Don’t over-sweat the details. Think of your first draft as being a “proto-type” and not the “finished product”
Don’t allow yourself to get bogged down chasing details. It’s not important to know what brand of sneakers a character has, or if this detail or that detail is appropriate for the time period. Whether you believe it or not, these things don’t matter during the first draft.
If, during your preparation, you made notes that address such topics, then fine add them. But don’t let yourself get caught in a pattern of stopping and starting all the time just to look something up or waste time checking to make sure a detail is historically accurate or not.
I once type a whole story where I had changed the name of my protagonist three times during the writing of the draft. At first it nagged me a little, but after a while I managed to get comfortable with the fact that it didn’t really matter. I mean, I knew who I was writing about. Get the story down – add in the details later.
When writing your first draft, bracket those sections you can’t write yet and try to finish a draft of the whole story.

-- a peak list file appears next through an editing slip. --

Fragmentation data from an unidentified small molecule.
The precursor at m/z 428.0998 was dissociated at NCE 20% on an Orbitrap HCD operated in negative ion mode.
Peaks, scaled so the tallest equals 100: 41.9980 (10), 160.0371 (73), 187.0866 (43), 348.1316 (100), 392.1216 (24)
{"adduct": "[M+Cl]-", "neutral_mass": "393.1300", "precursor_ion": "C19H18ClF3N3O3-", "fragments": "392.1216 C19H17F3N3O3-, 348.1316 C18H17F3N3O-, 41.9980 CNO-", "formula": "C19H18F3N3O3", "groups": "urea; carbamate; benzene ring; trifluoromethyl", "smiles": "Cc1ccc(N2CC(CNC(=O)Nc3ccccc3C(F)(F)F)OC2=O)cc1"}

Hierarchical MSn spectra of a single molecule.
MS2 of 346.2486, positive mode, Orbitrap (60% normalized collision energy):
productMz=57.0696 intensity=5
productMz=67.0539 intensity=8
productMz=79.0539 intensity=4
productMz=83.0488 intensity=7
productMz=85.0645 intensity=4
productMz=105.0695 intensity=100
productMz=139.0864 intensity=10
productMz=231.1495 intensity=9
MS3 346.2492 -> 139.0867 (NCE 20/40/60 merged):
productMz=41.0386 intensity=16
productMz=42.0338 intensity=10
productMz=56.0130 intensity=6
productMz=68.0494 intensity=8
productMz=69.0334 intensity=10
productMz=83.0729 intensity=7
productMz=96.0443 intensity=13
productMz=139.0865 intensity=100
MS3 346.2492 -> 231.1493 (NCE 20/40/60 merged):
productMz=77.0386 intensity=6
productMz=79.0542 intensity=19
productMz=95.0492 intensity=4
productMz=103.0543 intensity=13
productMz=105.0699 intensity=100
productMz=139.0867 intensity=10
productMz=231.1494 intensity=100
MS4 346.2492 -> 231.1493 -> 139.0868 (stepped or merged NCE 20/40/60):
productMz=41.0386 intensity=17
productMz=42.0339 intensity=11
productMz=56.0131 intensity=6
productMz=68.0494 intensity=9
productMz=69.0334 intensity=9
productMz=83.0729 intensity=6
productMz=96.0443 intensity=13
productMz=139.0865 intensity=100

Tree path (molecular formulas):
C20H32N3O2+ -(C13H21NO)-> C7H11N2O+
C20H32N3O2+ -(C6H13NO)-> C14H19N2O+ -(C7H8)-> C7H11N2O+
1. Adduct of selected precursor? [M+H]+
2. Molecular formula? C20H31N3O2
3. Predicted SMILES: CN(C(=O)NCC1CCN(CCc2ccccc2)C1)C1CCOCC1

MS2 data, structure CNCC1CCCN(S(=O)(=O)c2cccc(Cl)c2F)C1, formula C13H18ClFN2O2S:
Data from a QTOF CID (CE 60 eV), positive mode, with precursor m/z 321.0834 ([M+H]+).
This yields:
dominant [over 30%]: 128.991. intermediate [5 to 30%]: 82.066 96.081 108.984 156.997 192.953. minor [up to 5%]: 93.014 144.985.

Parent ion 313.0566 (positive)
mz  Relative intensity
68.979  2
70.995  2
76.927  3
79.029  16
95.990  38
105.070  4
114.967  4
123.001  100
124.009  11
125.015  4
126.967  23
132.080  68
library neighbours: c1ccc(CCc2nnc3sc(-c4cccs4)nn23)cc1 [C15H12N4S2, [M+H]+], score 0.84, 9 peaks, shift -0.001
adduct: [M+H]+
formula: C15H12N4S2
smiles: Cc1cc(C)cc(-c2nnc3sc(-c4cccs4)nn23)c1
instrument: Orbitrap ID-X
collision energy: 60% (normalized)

When you are writing your first draft you will probably find that you don’t have all of the material worked out for what you will need. For example, you may know that you need your hero to discover a certain detail, or that a certain scene will be crucial in the middle of your story, and if you know these, fine. Get them down on paper. But if you’re stumped, just put a note in brackets: “[need something to happen here to get the hero to want to leave the comfort of their home].” Then move on to the next scene. Likewise with details that you haven’t figured out yet. Put a note in brackets to remind yourself of what you need, but don’t stop to look for it as you write your draft.